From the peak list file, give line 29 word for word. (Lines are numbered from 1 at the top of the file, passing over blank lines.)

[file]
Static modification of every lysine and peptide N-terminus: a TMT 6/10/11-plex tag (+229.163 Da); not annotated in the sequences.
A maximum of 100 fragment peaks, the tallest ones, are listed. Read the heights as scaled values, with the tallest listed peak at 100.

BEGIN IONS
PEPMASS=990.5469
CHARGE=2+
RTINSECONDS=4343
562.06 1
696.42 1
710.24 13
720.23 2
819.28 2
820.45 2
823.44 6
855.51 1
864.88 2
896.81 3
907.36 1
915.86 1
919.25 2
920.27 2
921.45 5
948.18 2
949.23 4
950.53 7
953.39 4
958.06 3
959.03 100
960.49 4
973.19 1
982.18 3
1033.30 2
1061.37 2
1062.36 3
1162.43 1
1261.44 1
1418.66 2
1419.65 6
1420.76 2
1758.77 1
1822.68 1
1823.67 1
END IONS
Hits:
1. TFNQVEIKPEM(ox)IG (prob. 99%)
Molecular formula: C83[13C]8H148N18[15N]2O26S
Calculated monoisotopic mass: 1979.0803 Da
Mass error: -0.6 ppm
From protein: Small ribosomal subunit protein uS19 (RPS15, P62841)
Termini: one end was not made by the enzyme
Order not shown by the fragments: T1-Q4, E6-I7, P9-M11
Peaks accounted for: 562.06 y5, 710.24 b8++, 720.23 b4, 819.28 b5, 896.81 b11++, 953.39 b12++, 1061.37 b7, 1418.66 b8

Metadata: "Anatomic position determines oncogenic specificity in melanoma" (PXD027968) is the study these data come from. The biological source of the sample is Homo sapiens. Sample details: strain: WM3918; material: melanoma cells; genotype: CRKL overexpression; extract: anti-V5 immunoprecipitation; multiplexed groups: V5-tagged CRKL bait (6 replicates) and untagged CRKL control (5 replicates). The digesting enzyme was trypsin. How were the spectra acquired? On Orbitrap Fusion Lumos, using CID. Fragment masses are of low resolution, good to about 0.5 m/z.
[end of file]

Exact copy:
973.19 1